Despite the attention inevitably given to Frank Castorf’s controversial, ‘post-dramatic’ staging of the Ring, these performances at Bayreuth have ultimately been about the music. Götterdämmerung maintained the strong vocal casting and impressive conducting of the earlier instalments in the cycle. Catherine Foster capped her portrayal of Brünnhilde with technical control, rich tonal colour and stamina that lasted right to the end of her Immolation Scene. Stefan Vinke, still sounding a bit nasal in tone, varied his expression in other ways and, in line with Castorf’s thinking, maintained the character’s immature bully-boy persona to the last.

Stepping in at just two days’ notice as Hagen, Albert Pesendorfer, replacing an indisposed Stephen Milling, made the part his own, his bass voice suitably dark and menacing, his presence looming and powerful. Markus Eiche, one of the most impressive of current Wagnerian baritones, brought out more of the aggressive in Gunther than we often see, while singing with unflagging suavity. Allison Oakes’s beehived Gutrune made a good impression and Russian mezzo Marina Prudenskaya was a sonorous Waltraute – her scene with Brünnhilde was one of the highlights of the evening. The trios of Norns and Rhinemaidens, overlapping in personnel, capped an almost ideal cast.

Marek Janowski’s conducting throughout has been a revelation – more energised and searing even than might have been expected from his two recordings of the cycle. A lot of this has been down to the sheer seductiveness of the Bayreuth Festival Orchestra – effectively a scratch ensemble amassed each summer with the best players from orchestras throughout Germany, but which maintains a distinct sound and aura of its own, from individual wind soloists and silken strings to the sheer power of the massed brass. There were a few moments of insecurity in this Götterdämmerung, most notably with the three Rhinemaidens missing their first entry, but the overall impression was of a masterly shaping of the music’s vast spans.

All the themes and superimposed ideas of Castorf’s interpretation come to fruition in this final evening: revolution, man’s exploitation of fellow man and of the earth’s resources (the oil Leitmotif is represented by a petro-chemical plant) and the looming power of capital (the final scenes play out before a facsimile of the New York Stock Exchange). There are more references to German history – the vassals wave the flags of the four postwar occupying powers, for instance, and much is made of the scarcity of food in those years. And the running ‘joke’ of allusions to great films across the cycle makes its mark with a pram tumbling down a long flight of steps in homage to Battleship Potemkin. With the Bayreuth proscenium being as tall as it is wide (Wagner may have been a dramatist ahead of his time, but he didn’t foresee widescreen), director and designer (Aleksander Denić) have been able to spread the action vertically as well as front and back, with arresting results given that each multi-sided set, on a revolve, is built like a labyrinth of interconnected levels and arenas of action.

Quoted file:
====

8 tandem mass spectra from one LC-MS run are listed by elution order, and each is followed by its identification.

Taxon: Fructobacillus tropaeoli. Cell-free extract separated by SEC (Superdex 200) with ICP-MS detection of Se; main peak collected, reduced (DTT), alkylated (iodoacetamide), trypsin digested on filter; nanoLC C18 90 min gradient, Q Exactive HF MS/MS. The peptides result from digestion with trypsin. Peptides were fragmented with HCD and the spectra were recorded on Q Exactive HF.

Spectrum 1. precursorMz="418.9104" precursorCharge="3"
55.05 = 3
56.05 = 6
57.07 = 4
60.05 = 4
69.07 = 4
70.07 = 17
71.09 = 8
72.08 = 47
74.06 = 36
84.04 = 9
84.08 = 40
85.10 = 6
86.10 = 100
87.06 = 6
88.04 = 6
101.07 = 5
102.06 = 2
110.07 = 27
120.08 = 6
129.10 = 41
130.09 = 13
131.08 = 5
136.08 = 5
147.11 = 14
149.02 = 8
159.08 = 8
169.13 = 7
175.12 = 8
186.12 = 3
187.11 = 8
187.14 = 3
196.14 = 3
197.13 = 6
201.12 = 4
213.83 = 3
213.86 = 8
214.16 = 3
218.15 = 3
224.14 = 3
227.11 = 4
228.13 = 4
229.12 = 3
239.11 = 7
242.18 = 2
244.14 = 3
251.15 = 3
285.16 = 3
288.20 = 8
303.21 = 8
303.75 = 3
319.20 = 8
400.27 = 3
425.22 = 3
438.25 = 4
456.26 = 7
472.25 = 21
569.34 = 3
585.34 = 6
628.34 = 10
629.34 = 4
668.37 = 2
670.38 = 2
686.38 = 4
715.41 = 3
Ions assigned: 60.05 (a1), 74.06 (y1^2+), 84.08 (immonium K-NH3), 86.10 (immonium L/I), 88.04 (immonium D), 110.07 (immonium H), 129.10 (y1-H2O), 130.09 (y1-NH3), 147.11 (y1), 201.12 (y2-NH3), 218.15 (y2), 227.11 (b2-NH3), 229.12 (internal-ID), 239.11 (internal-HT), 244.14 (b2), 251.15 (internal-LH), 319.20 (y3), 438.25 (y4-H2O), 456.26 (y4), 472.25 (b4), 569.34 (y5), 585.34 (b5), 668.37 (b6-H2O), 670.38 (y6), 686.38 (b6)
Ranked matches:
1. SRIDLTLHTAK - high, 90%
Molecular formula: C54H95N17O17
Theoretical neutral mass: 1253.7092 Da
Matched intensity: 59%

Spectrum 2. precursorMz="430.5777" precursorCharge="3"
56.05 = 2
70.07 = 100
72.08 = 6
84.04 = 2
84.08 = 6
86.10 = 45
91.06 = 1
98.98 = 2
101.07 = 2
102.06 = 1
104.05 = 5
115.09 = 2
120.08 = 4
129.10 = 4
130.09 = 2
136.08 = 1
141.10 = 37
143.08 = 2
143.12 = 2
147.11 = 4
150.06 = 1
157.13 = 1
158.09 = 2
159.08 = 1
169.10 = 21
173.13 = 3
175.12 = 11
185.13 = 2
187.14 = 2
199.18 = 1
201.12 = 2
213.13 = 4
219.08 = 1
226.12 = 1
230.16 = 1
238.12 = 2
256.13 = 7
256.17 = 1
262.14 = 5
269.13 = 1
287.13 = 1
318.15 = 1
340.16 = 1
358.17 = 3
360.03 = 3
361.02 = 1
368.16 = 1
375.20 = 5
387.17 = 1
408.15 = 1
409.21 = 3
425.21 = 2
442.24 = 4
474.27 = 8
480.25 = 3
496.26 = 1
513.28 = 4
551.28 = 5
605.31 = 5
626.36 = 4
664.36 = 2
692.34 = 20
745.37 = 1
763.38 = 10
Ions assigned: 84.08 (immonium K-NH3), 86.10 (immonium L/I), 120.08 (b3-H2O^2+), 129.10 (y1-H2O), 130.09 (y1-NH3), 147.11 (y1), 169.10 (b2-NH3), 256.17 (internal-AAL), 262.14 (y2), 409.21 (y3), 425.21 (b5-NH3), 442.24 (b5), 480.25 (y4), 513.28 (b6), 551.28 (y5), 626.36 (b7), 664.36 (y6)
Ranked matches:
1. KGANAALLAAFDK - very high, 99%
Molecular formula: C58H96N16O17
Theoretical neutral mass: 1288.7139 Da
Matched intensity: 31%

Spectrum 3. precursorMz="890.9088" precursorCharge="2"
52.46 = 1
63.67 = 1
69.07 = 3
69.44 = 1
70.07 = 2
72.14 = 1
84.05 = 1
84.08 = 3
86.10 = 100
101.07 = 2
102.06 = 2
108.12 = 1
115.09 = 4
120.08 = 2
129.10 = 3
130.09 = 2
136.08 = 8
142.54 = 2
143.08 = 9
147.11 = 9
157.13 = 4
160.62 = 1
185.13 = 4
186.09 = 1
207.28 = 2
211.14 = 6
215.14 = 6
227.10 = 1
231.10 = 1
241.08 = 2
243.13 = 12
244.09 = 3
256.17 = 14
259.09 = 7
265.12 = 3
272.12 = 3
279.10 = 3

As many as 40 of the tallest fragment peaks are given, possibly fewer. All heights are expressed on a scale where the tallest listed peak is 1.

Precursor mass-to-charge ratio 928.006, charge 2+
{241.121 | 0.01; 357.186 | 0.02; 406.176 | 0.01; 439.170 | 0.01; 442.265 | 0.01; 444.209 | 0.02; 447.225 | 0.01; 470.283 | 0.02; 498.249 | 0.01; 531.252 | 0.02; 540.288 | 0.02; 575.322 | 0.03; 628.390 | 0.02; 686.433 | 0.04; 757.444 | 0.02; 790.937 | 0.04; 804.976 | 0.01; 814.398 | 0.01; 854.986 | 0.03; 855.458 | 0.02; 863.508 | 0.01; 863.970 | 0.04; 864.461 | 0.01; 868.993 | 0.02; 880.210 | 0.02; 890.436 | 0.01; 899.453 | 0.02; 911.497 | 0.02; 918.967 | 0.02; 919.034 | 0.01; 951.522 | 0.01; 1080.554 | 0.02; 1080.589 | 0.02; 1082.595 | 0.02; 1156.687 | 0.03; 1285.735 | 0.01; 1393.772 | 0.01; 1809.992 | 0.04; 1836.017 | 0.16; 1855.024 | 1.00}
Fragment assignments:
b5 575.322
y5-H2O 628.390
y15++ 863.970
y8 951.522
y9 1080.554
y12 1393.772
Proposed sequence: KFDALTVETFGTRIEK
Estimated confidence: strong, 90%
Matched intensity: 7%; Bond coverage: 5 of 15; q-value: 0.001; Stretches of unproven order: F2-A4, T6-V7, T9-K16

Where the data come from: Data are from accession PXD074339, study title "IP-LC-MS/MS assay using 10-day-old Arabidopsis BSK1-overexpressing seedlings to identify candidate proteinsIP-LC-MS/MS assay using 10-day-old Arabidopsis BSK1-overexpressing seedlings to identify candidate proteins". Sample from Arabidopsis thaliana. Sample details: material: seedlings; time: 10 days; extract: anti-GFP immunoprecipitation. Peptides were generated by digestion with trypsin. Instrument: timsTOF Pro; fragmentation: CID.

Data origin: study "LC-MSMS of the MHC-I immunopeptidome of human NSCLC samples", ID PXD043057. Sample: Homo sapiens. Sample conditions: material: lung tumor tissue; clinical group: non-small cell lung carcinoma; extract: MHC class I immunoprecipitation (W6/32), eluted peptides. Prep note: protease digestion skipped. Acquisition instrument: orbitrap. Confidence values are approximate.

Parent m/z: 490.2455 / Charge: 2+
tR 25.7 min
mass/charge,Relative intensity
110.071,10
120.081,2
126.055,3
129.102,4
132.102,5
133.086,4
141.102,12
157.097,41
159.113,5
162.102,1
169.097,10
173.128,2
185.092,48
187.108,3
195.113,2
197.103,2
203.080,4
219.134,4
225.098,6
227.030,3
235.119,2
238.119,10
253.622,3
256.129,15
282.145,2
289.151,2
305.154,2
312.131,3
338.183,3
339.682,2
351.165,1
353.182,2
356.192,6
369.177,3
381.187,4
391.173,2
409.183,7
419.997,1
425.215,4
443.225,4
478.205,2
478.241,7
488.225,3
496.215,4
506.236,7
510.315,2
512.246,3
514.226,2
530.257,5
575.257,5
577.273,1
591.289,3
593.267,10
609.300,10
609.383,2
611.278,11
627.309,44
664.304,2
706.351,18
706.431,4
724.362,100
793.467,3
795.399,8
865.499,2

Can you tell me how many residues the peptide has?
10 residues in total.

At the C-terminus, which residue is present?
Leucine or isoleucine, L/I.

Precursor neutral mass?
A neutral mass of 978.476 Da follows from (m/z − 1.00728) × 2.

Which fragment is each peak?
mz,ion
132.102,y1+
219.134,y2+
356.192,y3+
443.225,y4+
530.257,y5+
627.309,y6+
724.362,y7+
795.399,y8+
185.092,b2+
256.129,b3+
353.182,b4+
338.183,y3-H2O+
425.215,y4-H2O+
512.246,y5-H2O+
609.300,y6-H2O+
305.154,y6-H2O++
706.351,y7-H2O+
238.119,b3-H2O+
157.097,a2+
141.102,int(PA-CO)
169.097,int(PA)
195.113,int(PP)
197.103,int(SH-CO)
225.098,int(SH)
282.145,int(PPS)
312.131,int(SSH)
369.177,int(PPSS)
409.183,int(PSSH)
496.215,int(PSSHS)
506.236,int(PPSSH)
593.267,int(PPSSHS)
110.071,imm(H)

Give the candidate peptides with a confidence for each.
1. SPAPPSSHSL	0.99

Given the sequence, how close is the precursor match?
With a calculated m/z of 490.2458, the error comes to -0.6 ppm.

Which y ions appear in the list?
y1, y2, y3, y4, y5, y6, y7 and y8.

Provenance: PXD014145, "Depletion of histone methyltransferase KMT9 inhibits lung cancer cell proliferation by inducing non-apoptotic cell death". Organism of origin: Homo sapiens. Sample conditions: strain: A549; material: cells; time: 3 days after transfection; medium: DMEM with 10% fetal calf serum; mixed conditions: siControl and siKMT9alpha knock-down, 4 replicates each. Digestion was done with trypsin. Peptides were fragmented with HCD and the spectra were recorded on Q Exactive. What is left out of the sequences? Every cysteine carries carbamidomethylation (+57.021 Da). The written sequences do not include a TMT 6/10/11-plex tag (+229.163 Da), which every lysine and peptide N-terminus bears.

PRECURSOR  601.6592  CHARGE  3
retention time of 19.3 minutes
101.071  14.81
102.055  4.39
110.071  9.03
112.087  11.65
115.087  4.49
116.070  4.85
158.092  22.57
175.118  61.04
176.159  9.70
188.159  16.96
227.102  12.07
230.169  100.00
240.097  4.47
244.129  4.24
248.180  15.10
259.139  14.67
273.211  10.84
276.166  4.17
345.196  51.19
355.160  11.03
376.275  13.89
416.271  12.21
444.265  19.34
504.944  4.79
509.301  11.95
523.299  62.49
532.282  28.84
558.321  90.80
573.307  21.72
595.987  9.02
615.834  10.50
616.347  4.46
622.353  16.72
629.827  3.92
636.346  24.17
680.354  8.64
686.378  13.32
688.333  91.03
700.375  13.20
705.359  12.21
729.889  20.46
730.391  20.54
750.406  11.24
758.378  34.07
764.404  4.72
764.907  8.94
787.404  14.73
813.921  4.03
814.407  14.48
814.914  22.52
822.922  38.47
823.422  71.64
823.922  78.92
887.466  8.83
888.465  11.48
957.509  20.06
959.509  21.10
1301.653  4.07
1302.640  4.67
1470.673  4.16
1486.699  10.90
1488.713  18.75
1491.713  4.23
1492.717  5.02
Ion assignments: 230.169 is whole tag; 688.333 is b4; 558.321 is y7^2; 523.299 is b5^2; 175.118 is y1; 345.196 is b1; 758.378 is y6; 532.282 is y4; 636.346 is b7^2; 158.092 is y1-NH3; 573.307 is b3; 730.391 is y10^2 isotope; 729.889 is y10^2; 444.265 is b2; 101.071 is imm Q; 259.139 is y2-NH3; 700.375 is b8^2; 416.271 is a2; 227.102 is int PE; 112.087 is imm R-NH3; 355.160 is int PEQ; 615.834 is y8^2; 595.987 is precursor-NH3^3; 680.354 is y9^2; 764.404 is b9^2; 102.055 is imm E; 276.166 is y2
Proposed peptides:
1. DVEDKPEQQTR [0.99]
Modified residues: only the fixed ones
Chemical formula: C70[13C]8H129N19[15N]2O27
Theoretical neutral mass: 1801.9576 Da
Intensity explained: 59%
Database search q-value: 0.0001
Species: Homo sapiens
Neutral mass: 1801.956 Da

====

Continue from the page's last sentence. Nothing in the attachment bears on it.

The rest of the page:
A major, and largely uncredited role (at least in the printed programme book) goes to Castorf’s assistant and dramaturge Patric Seibert, who plays various silent roles across the cycle, from barman to revolutionary leader to roadkill corpse, and acts as a punch-bag for the various characters’ aggression while often providing comic visual asides (seen on live film) counterpointing with some of the more intense musical episodes. Castorf’s direction of character is certainly distinctive – there’s a streak of misogyny in his portrayal of most of the female characters as victims or sexually loose – only Brünnhilde seems to rise above this. But it is his recreation of Siegfried himself that is the most thought-provoking: this is a young man with no redeeming features – he doesn’t learn adult ways, he is licentious and prone to mindless violence, beating up a homeless man, and nothing he does warrants Brünnhilde’s faith in him; in other words, he is the very antithesis of a ‘hero’.

It takes a bit of effort to acclimatise to Castorf’s way of presenting things – it is designed to provoke and challenge. But it is effort repaid, as one comes to appreciate that his superimpositions are a web of interrelated Leitmotifs every bit as detailed and intricately worked as those Wagner weaves in his music. Sometimes it jars, sometimes it gels, but above all it makes one think – which was the composer’s own aim when he created his masterpiece.